The Mason Center for Health Information Technology performs research with its affiliates to introduce new policy, applications, architectures and systems into the healthcare arena.
Our current healthcare system — actually a system of systems — is largely transaction-oriented, with record keeping managed by the providers; there is a pressing need to move to Electronic Health Records (EHRs) and to provide applications, architectures and services that allow vital patient-oriented information to flow to those in charge of the patient’s care. This process will not be an easy one, because the players want to maintain control of their records, e.g., medical files at doctor’s offices, prescriptions at pharmacies, x-rays at imaging labs, MRIs at hospitals, and insurance claims and payments records at insurance companies.
Although some portions of the system are automated, they are comprised of heterogeneous and proprietary systems that are institution specific, and use heterogeneous data formats and proprietary standards. These systems have limited data sharing capabilities, nor do they interoperate effectively. The current data ownership model, coupled with privacy and security concerns, prevents the widespread sharing of information to support the primary healthcare consumer, the healthcare patient.
A number of studies point the way towards a new vision and architecture for healthcare in the U.S. A recent report from the Robert Wood Johnson foundation identifies several areas in which IT can have a major transformational impact:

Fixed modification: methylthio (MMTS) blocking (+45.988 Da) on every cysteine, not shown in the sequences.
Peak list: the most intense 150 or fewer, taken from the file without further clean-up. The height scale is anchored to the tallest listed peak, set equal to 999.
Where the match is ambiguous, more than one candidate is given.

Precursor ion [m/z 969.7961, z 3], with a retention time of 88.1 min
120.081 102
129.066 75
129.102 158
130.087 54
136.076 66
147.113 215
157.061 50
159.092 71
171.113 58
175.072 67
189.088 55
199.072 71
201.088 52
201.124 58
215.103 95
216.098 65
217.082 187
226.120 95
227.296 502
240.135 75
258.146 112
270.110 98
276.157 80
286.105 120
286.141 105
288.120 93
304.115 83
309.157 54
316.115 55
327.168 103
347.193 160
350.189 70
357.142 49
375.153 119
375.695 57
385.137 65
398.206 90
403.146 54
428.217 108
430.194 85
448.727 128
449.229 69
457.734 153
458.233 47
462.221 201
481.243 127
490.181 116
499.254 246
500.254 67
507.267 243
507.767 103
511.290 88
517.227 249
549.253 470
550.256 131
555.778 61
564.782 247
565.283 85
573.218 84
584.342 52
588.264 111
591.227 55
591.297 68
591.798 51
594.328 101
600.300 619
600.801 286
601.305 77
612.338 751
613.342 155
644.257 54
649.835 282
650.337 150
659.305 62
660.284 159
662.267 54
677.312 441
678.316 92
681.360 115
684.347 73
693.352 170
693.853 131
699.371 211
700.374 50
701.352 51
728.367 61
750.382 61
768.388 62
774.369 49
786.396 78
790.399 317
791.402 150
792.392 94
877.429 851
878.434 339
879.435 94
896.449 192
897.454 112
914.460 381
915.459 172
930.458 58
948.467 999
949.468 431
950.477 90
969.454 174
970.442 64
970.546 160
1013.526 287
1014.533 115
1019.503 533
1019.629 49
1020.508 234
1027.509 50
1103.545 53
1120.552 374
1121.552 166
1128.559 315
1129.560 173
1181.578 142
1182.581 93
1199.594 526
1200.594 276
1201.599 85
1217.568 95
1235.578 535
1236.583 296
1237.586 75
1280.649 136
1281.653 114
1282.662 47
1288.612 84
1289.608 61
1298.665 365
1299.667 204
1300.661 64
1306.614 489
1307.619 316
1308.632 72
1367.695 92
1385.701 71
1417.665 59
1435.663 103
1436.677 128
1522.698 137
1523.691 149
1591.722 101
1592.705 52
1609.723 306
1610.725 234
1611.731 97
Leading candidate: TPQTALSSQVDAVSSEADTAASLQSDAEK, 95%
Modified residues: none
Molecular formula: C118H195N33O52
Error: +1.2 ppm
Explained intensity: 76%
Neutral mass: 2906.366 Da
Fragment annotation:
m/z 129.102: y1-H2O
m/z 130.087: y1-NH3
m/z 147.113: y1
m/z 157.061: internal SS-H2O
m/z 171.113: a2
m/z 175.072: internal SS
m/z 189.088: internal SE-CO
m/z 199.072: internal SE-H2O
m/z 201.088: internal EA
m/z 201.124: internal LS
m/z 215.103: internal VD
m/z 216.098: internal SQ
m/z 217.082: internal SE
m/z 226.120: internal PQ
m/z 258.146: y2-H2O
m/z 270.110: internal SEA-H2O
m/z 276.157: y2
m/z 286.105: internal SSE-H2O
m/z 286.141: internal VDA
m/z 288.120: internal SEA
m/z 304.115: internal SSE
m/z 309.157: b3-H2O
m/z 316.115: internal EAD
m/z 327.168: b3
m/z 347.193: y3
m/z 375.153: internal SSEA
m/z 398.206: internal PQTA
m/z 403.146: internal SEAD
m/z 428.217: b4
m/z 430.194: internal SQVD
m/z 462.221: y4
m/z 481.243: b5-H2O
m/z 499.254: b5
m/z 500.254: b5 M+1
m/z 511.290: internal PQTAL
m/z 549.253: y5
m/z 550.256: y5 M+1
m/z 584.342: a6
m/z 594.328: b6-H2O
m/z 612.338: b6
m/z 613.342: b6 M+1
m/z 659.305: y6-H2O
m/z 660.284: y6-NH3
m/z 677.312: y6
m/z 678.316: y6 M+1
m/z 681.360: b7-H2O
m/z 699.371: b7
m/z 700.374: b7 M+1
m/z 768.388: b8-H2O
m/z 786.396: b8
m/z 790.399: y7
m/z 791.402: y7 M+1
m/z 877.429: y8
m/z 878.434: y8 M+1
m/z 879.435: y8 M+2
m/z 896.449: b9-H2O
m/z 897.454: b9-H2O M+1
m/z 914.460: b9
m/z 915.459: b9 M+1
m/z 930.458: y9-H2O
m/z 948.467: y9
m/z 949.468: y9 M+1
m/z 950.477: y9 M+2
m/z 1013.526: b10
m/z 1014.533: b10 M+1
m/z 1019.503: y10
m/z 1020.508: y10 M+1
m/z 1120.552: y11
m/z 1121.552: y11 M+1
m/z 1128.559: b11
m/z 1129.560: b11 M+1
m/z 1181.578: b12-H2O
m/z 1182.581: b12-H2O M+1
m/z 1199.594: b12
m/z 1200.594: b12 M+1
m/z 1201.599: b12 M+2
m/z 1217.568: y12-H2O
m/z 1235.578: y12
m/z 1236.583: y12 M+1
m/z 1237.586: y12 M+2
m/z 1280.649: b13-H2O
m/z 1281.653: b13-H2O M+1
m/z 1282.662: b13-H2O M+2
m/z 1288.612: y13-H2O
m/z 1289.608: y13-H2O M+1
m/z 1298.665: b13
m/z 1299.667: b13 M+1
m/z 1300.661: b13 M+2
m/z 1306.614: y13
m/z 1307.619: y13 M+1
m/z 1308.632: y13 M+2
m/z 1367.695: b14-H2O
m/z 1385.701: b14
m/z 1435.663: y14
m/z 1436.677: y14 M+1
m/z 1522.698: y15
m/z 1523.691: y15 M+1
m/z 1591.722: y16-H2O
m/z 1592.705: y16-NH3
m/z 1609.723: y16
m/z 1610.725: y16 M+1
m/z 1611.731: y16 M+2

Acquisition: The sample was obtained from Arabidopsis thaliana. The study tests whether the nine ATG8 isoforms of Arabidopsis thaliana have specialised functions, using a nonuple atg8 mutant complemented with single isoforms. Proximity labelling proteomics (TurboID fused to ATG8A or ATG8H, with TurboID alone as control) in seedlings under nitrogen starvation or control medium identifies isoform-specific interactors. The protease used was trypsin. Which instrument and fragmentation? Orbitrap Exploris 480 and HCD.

- Electronic Health Records (EHRs);
- Health Information Exchanges,
- eHealth Initiatives, and
- Quality Measurement and Reporting.
The concept of “data liquidity” promotes the aggregation of information, primarily EHRs, prescriptions, and medical images, to improve patient care. The aggregation of vital patient data is crucial for informed, timely and collaborative decisions regarding patient care.
Initiatives such as Google Health and Microsoft’s HealthVault that allow patients to create their own health records are moving in this direction. However, one factor that is inhibiting the sharing of information is the need for trusted and secure data exchange. This remains an important challenge.
The Internet is revolutionizing healthcare! The characteristic silos of proprietary health data and information are emerging as new portals of standardized terminology, shared data and integrated electronic healthcare applications.
The architectural transformation initiated by the Nationwide Health Information Network (NHIN), also dubbed the “Health Internet”, is being realized with health information architecture research into data schemas and technical solutions that support the technology platform integration of an entire health community: practitioners, healthcare institutions, public health entities and other stakeholders.
As the volume of data captured, stored, and used electronically increases, it imposes new scalability and quality-of-service requirements. There is a need for flexible service-oriented architectures; multi-tiered analysis platforms; and object-oriented services for data and applications that integrate and organize data (and services) around patient needs. This demand requires better data liquidity, bringing relevant information to decision-makers just-in-time, and analytics to leverage application flexibility and scalability in the capture, storage and analysis of data for a higher level of data service integration. This new architecture will improve population health by improving healthcare quality, health status monitoring, and accelerating the dissemination of evidence.